But Diana Moss, president of the American Antitrust Institute, a think tank promoting competition, said a modest divestiture might not be enough, because the ag market is already so highly concentrated. Divestitures often fail to work out when there are so few, if any, firms that can buy a divested business and run it as competitively as the original owner would have.

The ag market is dominated by six firms—DuPont, Dow, Switzerland-based Syngenta AG, Germany-based Bayer AG, Germany-based BASF and Monsanto, which Moss described as the 800-pound gorilla of the industry.

“Any further merger activity in a market that’s already so concentrated is going to raise red flags from an enforcement perspective,” said Moss, a frequent critic of large corporate mergers.

If the DowDuPont merger happens, she added, “You’d really have a market with two major companies and then a small fringe. That’s called a duopoly. We’d potentially see higher prices, lower output, lower quality, less innovation.”

Recent trends in the ag market make it even harder for new entrants to launch successful products. That’s because companies like Dow, DuPont and Monsanto have started linking genetic seed traits, the seeds themselves and herbicides so they work in concert.

For example, Dow launched a herbicide this year called Enlist. It’s effective against weeds that are resistant to Monsanto’s mega-product, Round-Up, but works only if farmers plant crops using Dow seeds. The product, now targeted by the U.S. Environmental Protection Agency, is predicted to bring Dow $1 billion in profits over its life.

Monsanto did something similar with Round-up and Round-up Ready traits in its seeds.

If the industry developed to where only two of these technology “platforms” dominated, it would be hard for any small company to bring a new kind of seed or new seed trait or new herbicide to market, because most farmers would be locked into a platform that did not work with that technology.

“That will stifle the incentive to innovate in these markets,” Moss said.

Dow and DuPont signaled that they would try to cut costs in their agricultural R&D departments, but said they would target only “duplicative” areas and would focus more on the development costs than on the innovation.

“We did not take out anything that could help these companies for growth in the future,” Breen told analysts on Dec. 10. “When I do cost cuts over the years, I always am very careful not to over-affect the person that is selling the product to the customer and the people inventing and making the product. And everything else in the middle is a little more fair game.”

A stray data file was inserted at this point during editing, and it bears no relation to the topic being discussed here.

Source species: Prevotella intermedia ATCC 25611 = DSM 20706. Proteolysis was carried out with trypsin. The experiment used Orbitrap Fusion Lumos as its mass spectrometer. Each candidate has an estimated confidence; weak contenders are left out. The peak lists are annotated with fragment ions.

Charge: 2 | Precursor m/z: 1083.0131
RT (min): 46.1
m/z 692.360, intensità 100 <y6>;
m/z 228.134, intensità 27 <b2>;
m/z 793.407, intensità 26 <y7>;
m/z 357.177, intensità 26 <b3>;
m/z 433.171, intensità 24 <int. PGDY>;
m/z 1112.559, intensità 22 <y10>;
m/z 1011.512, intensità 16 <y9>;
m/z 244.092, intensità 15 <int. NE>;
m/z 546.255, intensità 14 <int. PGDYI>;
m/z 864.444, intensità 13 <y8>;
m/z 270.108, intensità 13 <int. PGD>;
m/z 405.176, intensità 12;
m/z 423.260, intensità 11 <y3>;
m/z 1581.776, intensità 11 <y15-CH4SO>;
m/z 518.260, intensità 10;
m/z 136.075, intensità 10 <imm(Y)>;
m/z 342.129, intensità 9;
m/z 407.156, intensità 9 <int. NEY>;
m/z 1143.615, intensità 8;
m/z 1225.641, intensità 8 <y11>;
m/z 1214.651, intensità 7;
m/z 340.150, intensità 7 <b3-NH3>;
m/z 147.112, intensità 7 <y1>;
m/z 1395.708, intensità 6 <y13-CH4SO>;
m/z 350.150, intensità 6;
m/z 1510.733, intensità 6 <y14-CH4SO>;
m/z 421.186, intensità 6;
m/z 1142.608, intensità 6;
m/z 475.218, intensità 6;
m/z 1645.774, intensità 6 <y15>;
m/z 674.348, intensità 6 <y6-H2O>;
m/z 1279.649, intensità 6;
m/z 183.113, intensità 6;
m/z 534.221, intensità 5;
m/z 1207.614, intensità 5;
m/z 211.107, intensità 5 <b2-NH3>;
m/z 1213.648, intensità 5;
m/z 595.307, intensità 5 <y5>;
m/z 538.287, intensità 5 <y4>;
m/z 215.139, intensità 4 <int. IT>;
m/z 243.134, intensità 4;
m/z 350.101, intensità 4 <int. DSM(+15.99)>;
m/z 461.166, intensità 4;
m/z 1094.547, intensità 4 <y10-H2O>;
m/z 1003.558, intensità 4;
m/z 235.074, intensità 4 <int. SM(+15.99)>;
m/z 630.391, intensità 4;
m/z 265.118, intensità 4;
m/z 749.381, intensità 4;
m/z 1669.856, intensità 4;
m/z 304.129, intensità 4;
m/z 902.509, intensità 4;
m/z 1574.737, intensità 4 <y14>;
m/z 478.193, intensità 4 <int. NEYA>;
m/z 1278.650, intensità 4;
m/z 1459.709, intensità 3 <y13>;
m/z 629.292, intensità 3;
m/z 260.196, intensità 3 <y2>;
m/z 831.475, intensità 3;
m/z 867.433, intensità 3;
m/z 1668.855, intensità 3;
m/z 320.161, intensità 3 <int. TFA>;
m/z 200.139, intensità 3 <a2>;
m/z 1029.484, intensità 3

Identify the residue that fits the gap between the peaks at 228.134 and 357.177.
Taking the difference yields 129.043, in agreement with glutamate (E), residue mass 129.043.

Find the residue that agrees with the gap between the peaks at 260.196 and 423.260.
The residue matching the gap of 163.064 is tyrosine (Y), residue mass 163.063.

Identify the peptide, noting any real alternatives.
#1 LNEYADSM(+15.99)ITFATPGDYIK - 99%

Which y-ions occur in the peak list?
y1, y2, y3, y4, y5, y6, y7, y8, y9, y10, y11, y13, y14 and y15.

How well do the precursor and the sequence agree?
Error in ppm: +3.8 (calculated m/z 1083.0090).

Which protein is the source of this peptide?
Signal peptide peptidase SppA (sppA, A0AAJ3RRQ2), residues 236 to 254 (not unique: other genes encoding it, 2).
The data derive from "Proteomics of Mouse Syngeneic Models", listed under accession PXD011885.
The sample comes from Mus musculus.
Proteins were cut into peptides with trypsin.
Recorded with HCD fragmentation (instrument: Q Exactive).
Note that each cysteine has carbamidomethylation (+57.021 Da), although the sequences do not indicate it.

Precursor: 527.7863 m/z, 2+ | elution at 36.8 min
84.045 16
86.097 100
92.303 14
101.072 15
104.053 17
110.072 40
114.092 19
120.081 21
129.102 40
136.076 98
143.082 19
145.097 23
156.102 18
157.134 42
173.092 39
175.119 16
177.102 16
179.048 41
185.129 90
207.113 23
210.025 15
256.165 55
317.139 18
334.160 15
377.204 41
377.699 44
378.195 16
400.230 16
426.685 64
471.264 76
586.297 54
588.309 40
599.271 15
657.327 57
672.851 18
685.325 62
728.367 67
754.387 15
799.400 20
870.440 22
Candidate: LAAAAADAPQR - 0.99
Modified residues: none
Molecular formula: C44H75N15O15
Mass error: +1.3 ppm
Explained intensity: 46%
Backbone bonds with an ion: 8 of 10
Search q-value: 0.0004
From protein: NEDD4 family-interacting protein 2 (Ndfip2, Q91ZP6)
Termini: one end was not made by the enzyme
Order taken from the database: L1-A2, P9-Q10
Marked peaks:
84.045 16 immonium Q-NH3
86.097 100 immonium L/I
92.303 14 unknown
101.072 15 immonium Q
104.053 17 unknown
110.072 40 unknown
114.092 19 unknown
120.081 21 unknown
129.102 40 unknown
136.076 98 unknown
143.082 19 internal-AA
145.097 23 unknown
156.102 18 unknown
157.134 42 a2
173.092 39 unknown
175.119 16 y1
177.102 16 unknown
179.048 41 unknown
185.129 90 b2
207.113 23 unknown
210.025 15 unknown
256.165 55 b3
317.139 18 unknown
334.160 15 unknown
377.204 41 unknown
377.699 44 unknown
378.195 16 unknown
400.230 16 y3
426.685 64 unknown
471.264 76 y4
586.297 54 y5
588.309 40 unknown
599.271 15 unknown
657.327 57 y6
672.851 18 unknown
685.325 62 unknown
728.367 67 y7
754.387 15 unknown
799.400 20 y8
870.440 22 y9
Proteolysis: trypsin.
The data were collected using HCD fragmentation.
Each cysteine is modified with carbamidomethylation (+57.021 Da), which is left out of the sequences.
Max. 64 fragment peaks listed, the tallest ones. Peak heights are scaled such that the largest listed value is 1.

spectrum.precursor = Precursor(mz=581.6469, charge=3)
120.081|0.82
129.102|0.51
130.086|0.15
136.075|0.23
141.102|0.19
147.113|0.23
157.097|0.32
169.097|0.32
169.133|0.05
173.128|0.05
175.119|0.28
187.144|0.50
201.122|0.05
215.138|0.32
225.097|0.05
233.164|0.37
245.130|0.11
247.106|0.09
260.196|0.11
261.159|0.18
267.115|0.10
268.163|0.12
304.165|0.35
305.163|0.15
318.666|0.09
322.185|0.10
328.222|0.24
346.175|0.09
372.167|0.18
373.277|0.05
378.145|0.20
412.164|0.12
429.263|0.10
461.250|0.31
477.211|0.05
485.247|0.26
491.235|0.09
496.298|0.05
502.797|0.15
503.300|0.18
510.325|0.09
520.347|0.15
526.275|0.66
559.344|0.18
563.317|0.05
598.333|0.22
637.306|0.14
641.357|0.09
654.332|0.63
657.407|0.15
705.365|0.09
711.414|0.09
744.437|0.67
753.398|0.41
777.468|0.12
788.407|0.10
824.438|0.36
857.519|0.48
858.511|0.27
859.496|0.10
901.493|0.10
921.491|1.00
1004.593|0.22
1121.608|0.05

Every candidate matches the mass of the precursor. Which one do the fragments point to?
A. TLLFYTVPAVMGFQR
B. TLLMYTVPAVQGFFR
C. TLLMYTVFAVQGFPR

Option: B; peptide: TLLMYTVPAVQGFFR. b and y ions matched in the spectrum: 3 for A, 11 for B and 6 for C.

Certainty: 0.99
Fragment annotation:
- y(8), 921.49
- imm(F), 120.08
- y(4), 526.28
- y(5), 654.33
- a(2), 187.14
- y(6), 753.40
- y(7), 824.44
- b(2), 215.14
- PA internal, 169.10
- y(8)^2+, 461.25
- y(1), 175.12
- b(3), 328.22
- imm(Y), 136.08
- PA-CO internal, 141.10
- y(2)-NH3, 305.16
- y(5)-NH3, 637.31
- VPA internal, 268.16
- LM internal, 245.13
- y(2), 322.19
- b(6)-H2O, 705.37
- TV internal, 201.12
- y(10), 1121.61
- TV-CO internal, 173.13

Overall, Dow and DuPont said they could save $1.3 billion in their combined agriculture businesses.

‘Fine with it’

Kendell Culp, who farms 2,000 acres near Rensselaer, said that if Dow and DuPont can make themselves more efficient and pass on some of those savings to farmers, farmers would, indeed, benefit.

“If that’s the goal and that’s the vision, then I think we’re going to be fine with it,” he said. “My only concern would be less competition and so higher prices. If that comes at today’s [depressed] commodity prices, that’s going to be hard to swallow.”

Corn is currently trading at about $3.71 a bushel, down from an all-time high of $8.49 in August 2012. Soybeans are trading for about $8.65 a bushel, down from an all-time high of $17.90 in July 2012.

Those declines have hit after a decade of rapid increases in the cost of seeds, which have steadily offered new traits to increase yields.

According to annual cost analyses performed by Purdue University, the per-acre cost of corn seeds in Indiana has risen 265 percent over the past decade, from $34 to $124.

Over the same period, the revenue for an acre of corn has risen just 99 percent.

As a result, seeds now account for about 27 percent of corn farmers’ variable costs per acre, up from 17 percent a decade ago.

Meanwhile, the average profit margin has shrunk from a range of 25 percent to 39 percent a decade ago to a range of 14 percent to 23 percent now.

“A lot of farmers are looking at their balance sheets and saying, ‘Can I afford the new technology anymore? Maybe I should go back to the way I farmed 10 years ago,’” said Culp, who on Jan. 1 will become vice president of the Indiana Farm Bureau, a farmers’ trade group. “That’s never a good place to be in agriculture. We need to be looking forward.”•